A further problem is horrendous pacing, and largely dropping the larger darker (and better) plot in favor of what amounts to slice-of-life girl school. Between dungeons players will get a whole load of plot of various new girls coming and going through the academy. Players will have the opportunity to listen to their various tales, of which there are around 20 side characters. A disproportionate amount of these revolved around yuri themes, with girls loving and chasing other girls - age, position and rank know no boundaries in these soirées. Unfortunately based largely on their number, and generally meandering plots and problems, players will not really care about any of them, and serve only to distract from the larger plot. While some choices result in some of their deaths, this slice-of-life part is very hard to tolerate in a story about a girl who killed her dad and may have killed other people.

Battle leaves a lot to be desired. Completely turn-based, on a character's turn they can run around anywhere, getting into position and picking from a slew of attacks to unleash on anything in range. One interesting aspect that largely didn't deliver as well as it seemed, was that each turn a player can do three things at once, so perhaps a heal, an attack, then a guard. Almost always it is just three attacks in a row. Placed on the ground are little circles that walked over give slight stat boosts, but other than leading to transforming they can largely be ignored. Players can actually just put the battle on auto (gratefully, there is a speed-up feature as well) and let the computer slaughter monsters in a turn or two. One very odd aspect when it comes to balance is that players will still be getting one or two level-ups per battle, even late into the game, and soon enemies won't be able to even damage the character.

Screenshot for Death end re;Quest 2 on PlayStation 4

The other primary aspect in combat is that there a 'bounce' mechanic, where after finishing certain attacks, players literally hit the monster causing them to take off like a pinball as they bounce around racking up damage. It was a system used extensively in the developer's Mugen Souls. Other than being kind of annoying, it utterly, utterly destroys any sense of fear or terror, when these girls are bashing around the monsters like some child's ball. Again how are you supposed to take these things seriously, when that big strong monster gets bounced around like a toy? It was a very dumb idea in something like this.

A lot of these problems fundamentally come down to inconsistency. This is inconsistent in its plot; one moment being a dark horror, the next hearing fifteen minutes about what girl wants to marry what girl. It is inconsistent with that people are supposed to be scared about these creatures, but in battle they are pin-balling them around like some cartoon. Finally, it is inconsistent that these monsters might have been scary if, say, the player was low on ammo, or generally had to avoid them, but when any trip to town involves slaying dozens of them this factor is removed as well.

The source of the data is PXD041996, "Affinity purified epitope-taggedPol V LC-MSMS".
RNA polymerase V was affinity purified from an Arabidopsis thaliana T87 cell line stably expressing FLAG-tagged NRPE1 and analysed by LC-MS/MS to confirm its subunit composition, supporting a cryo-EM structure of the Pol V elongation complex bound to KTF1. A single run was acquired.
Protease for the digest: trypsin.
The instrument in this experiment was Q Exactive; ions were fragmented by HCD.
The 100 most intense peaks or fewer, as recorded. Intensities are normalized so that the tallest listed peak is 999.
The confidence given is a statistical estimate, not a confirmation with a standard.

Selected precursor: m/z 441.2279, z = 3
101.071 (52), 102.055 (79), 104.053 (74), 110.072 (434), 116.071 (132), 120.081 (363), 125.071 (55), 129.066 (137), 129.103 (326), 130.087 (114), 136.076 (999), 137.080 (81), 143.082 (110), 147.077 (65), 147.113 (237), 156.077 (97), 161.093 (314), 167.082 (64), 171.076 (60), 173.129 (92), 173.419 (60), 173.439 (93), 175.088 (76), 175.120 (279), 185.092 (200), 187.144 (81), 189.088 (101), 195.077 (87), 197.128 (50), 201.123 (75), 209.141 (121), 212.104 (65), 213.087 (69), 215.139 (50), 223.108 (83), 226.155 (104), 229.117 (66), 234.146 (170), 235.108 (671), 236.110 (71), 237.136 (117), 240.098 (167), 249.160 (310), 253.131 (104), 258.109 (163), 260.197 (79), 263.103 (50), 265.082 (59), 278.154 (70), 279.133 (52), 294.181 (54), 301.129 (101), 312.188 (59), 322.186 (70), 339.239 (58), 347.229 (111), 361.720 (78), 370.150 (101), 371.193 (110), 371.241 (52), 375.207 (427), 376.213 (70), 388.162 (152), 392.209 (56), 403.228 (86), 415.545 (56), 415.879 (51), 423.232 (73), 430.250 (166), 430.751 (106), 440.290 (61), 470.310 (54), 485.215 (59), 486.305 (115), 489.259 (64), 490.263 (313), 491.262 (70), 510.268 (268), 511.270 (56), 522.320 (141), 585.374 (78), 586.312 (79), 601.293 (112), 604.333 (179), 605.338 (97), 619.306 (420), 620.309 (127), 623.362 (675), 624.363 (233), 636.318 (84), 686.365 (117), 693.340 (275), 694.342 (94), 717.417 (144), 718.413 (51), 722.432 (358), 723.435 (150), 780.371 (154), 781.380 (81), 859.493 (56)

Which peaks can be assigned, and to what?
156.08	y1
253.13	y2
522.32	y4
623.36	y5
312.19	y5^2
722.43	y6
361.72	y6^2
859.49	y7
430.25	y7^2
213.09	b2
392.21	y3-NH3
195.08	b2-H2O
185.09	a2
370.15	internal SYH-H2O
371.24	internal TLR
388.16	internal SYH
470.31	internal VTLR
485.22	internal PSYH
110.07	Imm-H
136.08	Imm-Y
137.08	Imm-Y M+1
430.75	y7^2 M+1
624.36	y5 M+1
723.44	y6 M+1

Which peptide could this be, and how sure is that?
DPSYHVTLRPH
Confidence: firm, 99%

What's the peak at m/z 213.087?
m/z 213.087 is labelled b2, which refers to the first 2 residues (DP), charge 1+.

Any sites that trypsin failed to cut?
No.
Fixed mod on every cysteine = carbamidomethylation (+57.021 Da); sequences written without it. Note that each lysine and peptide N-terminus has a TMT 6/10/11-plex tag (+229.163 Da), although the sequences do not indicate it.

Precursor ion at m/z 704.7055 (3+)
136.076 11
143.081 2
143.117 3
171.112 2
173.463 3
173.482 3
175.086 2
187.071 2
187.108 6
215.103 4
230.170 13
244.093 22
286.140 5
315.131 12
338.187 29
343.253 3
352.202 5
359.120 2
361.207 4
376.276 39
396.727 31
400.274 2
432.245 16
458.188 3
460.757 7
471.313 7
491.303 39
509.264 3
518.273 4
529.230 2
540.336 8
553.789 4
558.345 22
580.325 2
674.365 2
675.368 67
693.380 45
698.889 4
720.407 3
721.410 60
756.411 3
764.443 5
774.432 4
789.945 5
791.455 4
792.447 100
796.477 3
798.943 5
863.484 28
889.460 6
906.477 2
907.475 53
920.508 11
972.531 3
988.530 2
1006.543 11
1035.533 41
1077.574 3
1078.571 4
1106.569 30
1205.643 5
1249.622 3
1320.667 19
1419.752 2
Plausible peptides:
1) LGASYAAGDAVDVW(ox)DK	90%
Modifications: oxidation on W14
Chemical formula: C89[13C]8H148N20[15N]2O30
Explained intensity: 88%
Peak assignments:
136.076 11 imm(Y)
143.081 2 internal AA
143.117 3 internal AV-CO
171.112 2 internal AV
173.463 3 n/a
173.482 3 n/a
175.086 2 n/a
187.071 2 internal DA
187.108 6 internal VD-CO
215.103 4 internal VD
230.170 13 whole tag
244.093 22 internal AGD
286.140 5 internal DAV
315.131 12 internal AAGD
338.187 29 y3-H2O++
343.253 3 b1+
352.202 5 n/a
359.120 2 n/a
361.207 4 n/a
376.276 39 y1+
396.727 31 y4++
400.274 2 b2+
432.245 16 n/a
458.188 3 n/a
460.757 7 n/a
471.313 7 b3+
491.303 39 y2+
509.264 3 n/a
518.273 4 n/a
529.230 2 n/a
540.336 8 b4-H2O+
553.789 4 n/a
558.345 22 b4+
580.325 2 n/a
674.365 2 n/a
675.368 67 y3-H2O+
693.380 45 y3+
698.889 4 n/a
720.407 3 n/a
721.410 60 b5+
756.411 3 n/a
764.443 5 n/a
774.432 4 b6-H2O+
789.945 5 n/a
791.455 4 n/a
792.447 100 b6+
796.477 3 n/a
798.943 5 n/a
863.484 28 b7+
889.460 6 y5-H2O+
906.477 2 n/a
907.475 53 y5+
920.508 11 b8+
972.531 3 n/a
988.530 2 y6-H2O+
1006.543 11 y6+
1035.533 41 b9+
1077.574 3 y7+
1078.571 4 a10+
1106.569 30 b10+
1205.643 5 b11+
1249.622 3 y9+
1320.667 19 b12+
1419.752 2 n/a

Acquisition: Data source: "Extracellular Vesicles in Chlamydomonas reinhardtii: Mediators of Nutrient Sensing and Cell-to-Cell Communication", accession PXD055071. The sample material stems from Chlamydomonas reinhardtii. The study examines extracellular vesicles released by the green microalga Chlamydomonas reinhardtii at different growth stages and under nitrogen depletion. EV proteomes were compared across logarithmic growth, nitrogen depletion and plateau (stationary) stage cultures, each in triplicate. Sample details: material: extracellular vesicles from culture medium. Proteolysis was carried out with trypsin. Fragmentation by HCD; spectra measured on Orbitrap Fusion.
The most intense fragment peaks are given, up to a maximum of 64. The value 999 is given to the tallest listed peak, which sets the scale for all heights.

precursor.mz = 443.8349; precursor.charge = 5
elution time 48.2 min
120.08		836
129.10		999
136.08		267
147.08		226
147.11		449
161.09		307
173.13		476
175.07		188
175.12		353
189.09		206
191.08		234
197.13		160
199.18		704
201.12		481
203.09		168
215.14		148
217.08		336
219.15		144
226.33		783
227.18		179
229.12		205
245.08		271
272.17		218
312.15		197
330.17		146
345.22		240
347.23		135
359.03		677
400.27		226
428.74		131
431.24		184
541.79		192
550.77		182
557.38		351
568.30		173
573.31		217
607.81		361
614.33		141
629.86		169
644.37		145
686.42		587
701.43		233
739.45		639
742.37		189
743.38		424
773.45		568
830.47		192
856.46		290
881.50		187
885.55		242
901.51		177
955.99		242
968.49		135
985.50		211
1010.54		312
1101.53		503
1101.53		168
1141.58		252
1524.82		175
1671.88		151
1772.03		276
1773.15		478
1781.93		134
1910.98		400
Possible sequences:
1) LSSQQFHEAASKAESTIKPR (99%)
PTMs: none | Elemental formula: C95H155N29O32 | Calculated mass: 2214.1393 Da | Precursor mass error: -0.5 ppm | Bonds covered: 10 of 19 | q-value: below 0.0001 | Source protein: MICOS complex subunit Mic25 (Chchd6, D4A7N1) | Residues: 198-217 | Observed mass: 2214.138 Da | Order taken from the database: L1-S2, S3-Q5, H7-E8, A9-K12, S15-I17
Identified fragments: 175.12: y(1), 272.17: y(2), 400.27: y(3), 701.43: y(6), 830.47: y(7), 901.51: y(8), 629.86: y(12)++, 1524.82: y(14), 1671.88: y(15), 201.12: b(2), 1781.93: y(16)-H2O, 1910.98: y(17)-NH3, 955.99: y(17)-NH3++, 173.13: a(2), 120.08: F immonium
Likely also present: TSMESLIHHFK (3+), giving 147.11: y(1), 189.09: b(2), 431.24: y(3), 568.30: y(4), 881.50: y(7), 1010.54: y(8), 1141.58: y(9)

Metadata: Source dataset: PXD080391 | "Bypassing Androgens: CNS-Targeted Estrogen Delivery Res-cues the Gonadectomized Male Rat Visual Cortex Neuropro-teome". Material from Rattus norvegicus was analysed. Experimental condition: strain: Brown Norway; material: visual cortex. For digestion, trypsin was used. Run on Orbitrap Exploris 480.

This was a game that this reviewer continued playing through chapter after chapter, hoping it would get better, because aspects of its plot were legitimately interesting. Far too often it failed to deliver for how much time, work, and sitting through pointless plot before the good parts would come. Analyzed objectively, even many of the darker, gory sections are nothing more than shock value of reading about somebody gurgling their last breaths for ten lines, while someone clubs them to death. At first it was interesting, but then it just starts to feel unnecessary, especially when mixed with the above issues of inconsistency.

Idea Factory has come a long way, and it's capable of producing good games. Dragon Star Varnir is a great example, as, despite the bad battle system, it could deliver a dark and serious plot. This simply requires too much out of the player for the middling plot rewards. It is easily ten hours in after the beginning before the larger plot is touched again, and there are only so many times girls cuddling girls and 'teehee-ing' before it starts to seriously drag down everything. Beyond inadvertently raising the question of if a JRPG can truly be a horror game, the pacing and whiplash makes it problematic for what it was going for.

Screenshot for Death end re;Quest 2 on PlayStation 4

Cubed3 Rating

Rated 6 out of 10


This has some merits to it that can't be denied, such as its artwork and very good English voice acting. The problems are, for a horror game, beyond some parts of its plot, the story gets lost with far too much fluff about dorm life, and walking around the same town over and over. This could easily have been cut in half to deliver a better narrative. The 'pinball' battle system is such a break from anything horror related, it serves as icing on a cake that had good intentions, but the ingredients simply were not right for what was required.


Compile Heart


Idea Factory


Turn Based RPG



C3 Score

Rated $score out of 10  6/10

Reader Score

Rated $score out of 10  0 (0 Votes)

European release date 28.08.2020   North America release date 25.08.2020   Japan release date Out now   Australian release date 28.08.2020